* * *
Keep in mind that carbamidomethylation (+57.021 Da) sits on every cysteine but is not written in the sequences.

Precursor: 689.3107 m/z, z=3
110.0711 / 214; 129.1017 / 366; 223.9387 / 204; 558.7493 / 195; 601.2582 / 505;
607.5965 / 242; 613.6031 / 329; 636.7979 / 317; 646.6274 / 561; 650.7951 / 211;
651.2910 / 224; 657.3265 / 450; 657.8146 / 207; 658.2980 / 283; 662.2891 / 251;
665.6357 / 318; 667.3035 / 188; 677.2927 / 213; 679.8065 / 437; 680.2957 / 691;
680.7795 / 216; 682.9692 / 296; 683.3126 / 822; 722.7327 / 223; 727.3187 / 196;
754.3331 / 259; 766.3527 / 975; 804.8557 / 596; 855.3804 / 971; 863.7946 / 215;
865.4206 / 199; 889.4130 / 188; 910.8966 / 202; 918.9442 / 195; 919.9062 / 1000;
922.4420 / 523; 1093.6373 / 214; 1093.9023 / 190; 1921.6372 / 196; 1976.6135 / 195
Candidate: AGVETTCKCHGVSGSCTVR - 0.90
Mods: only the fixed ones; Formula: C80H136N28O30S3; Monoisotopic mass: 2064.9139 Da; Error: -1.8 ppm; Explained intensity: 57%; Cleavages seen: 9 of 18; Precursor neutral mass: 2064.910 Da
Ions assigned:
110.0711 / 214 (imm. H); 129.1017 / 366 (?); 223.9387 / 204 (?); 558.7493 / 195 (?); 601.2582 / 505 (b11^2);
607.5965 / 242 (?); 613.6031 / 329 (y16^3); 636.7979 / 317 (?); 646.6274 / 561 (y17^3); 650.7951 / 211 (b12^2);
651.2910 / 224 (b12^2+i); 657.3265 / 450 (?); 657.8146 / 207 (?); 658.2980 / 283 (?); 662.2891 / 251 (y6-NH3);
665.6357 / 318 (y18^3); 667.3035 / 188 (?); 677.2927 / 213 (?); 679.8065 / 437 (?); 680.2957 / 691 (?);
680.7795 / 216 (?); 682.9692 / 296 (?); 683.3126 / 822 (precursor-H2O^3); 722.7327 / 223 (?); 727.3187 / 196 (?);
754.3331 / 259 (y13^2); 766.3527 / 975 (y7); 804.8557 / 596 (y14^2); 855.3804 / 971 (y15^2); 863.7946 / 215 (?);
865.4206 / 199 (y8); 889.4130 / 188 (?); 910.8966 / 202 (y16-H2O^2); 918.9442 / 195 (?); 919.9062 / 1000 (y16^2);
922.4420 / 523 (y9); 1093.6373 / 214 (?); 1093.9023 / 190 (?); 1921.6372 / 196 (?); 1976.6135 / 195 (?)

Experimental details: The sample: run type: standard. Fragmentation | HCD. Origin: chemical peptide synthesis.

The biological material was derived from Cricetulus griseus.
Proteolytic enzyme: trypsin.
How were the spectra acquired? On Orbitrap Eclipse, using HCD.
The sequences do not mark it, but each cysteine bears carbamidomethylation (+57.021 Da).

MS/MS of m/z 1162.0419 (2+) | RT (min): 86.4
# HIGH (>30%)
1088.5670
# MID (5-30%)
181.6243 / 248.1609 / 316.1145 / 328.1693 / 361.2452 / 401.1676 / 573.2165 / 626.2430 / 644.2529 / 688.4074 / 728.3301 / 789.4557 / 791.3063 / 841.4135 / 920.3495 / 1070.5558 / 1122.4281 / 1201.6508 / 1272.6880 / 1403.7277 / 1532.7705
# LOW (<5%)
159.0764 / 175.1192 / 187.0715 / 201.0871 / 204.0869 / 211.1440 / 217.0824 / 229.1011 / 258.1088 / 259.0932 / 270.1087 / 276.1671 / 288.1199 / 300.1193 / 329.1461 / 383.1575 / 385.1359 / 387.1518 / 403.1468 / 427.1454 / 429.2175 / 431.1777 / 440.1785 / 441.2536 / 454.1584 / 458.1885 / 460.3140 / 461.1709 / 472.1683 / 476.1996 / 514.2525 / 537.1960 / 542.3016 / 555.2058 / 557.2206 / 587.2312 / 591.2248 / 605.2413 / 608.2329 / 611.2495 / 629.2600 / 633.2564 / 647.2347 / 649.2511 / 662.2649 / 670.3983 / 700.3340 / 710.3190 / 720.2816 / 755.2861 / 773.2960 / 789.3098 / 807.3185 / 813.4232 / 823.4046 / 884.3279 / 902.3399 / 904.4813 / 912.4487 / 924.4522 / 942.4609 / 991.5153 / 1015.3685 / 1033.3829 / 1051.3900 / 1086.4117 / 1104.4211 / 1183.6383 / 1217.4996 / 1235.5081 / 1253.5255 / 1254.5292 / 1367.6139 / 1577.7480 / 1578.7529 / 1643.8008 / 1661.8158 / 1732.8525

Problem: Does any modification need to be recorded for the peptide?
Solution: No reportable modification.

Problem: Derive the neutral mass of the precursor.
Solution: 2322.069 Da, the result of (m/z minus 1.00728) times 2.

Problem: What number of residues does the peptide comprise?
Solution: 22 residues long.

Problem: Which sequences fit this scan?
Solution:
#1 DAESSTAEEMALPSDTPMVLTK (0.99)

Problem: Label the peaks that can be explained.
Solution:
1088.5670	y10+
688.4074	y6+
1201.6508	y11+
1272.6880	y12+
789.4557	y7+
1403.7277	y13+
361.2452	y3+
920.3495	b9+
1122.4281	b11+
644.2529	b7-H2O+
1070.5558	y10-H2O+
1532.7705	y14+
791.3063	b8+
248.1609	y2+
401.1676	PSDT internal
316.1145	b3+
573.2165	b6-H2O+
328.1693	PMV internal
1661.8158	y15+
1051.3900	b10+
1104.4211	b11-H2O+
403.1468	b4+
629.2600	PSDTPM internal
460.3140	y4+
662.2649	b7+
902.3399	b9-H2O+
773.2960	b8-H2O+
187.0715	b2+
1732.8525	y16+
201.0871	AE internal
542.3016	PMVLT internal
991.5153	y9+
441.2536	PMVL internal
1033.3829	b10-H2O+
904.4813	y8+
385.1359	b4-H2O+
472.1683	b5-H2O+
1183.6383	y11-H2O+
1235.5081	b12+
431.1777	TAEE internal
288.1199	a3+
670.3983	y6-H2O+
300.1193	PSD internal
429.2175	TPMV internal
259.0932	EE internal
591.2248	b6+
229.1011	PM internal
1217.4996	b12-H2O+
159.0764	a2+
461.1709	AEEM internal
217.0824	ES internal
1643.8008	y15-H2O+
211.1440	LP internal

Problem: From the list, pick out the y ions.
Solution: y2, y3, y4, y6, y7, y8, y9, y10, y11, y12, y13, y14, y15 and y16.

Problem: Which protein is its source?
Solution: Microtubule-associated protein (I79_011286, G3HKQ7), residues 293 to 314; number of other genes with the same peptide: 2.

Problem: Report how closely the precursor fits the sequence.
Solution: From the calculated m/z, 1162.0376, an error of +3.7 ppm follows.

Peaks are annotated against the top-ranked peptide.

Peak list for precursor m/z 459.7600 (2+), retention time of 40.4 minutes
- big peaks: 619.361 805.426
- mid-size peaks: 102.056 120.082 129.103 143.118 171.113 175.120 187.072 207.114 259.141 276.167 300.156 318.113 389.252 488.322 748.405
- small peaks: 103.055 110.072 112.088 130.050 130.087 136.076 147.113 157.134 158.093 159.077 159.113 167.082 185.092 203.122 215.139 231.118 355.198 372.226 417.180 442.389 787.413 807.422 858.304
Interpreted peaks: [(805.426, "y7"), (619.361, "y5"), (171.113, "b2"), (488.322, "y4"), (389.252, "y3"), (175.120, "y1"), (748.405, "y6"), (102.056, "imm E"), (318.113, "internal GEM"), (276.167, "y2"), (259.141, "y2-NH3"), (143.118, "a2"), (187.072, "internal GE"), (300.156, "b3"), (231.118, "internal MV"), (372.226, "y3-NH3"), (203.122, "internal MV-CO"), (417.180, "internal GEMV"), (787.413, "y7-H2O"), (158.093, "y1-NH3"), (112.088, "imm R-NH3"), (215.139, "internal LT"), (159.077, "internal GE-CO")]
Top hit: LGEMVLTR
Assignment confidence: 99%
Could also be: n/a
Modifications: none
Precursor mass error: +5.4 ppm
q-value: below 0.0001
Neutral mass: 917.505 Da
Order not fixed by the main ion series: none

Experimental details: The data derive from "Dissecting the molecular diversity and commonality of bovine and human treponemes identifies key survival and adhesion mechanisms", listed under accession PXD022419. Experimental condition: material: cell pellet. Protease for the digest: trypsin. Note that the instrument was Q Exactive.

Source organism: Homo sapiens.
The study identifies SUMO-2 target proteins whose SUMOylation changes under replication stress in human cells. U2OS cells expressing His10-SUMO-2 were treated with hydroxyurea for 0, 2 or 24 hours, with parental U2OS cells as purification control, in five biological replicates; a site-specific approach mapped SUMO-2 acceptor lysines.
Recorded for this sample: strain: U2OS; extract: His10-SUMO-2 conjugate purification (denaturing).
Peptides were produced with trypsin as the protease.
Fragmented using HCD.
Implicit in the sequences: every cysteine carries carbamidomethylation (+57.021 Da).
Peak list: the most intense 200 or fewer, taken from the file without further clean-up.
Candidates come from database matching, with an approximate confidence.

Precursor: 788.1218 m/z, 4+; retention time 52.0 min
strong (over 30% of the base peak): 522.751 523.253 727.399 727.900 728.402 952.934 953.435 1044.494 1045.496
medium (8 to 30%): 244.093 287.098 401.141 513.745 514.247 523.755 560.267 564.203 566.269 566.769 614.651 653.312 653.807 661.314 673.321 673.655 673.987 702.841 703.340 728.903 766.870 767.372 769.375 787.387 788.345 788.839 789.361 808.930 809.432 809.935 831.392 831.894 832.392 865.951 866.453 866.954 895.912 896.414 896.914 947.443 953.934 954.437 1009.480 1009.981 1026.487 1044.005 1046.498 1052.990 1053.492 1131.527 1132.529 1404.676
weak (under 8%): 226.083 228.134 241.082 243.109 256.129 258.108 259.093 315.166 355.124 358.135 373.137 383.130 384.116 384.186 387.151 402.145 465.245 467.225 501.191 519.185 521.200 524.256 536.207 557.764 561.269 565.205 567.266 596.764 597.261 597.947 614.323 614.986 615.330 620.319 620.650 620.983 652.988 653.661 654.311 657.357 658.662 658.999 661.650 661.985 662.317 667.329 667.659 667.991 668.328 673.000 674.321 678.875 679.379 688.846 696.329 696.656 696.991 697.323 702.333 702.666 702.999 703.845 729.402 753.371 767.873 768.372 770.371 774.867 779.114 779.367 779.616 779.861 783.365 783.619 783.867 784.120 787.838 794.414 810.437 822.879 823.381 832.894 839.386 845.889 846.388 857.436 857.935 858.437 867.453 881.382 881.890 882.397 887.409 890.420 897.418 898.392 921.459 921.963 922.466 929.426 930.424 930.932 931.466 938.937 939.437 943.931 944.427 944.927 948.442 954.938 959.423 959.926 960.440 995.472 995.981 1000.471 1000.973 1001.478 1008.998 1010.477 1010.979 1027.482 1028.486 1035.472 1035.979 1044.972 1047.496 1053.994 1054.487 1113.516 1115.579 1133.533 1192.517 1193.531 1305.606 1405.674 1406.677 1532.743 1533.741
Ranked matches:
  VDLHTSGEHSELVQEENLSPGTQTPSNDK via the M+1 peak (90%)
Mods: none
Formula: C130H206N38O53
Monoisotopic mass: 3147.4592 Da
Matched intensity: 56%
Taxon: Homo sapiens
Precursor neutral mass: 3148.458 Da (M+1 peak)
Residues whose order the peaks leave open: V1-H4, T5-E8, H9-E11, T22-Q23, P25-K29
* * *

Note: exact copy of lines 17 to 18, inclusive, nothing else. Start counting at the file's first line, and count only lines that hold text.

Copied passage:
665.6357 / 318 (y18^3); 667.3035 / 188 (?); 677.2927 / 213 (?); 679.8065 / 437 (?); 680.2957 / 691 (?);
680.7795 / 216 (?); 682.9692 / 296 (?); 683.3126 / 822 (precursor-H2O^3); 722.7327 / 223 (?); 727.3187 / 196 (?);